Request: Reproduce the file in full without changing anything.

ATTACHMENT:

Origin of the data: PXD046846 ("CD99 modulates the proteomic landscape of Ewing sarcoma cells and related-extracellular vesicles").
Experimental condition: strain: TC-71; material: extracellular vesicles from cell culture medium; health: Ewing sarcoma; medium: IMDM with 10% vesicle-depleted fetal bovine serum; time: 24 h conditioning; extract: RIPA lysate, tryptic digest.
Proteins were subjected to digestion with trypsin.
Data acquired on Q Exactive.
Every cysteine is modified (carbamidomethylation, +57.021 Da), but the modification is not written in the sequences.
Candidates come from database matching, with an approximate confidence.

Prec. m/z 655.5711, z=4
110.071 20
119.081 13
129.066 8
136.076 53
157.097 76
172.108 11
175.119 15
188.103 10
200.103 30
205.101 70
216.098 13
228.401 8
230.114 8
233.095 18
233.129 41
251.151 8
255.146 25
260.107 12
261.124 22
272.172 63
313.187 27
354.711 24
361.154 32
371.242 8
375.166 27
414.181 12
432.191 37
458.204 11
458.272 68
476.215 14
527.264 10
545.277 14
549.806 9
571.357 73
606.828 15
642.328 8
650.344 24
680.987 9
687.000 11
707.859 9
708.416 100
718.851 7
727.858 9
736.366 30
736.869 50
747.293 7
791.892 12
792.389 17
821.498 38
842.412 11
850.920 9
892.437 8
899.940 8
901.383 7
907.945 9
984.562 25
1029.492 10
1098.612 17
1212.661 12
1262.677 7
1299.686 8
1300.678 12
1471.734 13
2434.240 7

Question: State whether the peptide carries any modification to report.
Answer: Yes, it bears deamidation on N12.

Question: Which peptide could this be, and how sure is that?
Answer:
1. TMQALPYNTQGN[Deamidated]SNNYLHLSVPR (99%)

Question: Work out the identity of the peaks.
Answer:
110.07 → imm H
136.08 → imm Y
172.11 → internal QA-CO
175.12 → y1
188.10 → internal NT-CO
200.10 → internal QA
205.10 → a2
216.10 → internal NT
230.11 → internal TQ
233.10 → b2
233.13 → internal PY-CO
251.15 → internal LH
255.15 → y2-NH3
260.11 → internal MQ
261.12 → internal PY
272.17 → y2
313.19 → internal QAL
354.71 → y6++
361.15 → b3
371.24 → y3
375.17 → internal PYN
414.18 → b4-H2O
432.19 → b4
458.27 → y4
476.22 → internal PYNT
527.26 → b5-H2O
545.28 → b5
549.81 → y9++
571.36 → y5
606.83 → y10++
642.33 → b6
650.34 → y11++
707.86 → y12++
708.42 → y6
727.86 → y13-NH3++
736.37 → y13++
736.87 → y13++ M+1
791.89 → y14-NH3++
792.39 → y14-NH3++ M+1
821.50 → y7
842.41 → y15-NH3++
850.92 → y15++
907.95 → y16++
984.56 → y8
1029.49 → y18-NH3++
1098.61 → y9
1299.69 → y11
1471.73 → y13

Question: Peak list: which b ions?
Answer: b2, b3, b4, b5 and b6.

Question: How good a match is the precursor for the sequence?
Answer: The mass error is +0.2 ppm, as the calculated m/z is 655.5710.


Origin of the data: PXD046846 ("CD99 modulates the proteomic landscape of Ewing sarcoma cells and related-extracellular vesicles").
Experimental condition: strain: TC-71; material: extracellular vesicles from cell culture medium; health: Ewing sarcoma; medium: IMDM with 10% vesicle-depleted fetal bovine serum; time: 24 h conditioning; extract: RIPA lysate, tryptic digest.
Proteins were subjected to digestion with trypsin.
Data acquired on Q Exactive.
Every cysteine is modified (carbamidomethylation, +57.021 Da), but the modification is not written in the sequences.
Candidates come from database matching, with an approximate confidence.

Prec. m/z 655.5711, z=4
110.071 20
119.081 13
129.066 8
136.076 53
157.097 76
172.108 11
175.119 15
188.103 10
200.103 30
205.101 70
216.098 13
228.401 8
230.114 8
233.095 18
233.129 41
251.151 8
255.146 25
260.107 12
261.124 22
272.172 63
313.187 27
354.711 24
361.154 32
371.242 8
375.166 27
414.181 12
432.191 37
458.204 11
458.272 68
476.215 14
527.264 10
545.277 14
549.806 9
571.357 73
606.828 15
642.328 8
650.344 24
680.987 9
687.000 11
707.859 9
708.416 100
718.851 7
727.858 9
736.366 30
736.869 50
747.293 7
791.892 12
792.389 17
821.498 38
842.412 11
850.920 9
892.437 8
899.940 8
901.383 7
907.945 9
984.562 25
1029.492 10
1098.612 17
1212.661 12
1262.677 7
1299.686 8
1300.678 12
1471.734 13
2434.240 7

Question: State whether the peptide carries any modification to report.
Answer: Yes, it bears deamidation on N12.

Question: Which peptide could this be, and how sure is that?
Answer:
1. TMQALPYNTQGN[Deamidated]SNNYLHLSVPR (99%)

Question: Work out the identity of the peaks.
Answer:
110.07 → imm H
136.08 → imm Y
172.11 → internal QA-CO
175.12 → y1
188.10 → internal NT-CO
200.10 → internal QA
205.10 → a2
216.10 → internal NT
230.11 → internal TQ
233.10 → b2
233.13 → internal PY-CO
251.15 → internal LH
255.15 → y2-NH3
260.11 → internal MQ
261.12 → internal PY
272.17 → y2
313.19 → internal QAL
354.71 → y6++
361.15 → b3
371.24 → y3
375.17 → internal PYN
414.18 → b4-H2O
432.19 → b4
458.27 → y4
476.22 → internal PYNT
527.26 → b5-H2O
545.28 → b5
549.81 → y9++
571.36 → y5
606.83 → y10++
642.33 → b6
650.34 → y11++
707.86 → y12++
708.42 → y6
727.86 → y13-NH3++
736.37 → y13++
736.87 → y13++ M+1
791.89 → y14-NH3++
792.39 → y14-NH3++ M+1
821.50 → y7
842.41 → y15-NH3++
850.92 → y15++
907.95 → y16++
984.56 → y8
1029.49 → y18-NH3++
1098.61 → y9
1299.69 → y11
1471.73 → y13

Question: Peak list: which b ions?
Answer: b2, b3, b4, b5 and b6.

Question: How good a match is the precursor for the sequence?
Answer: The mass error is +0.2 ppm, as the calculated m/z is 655.5710.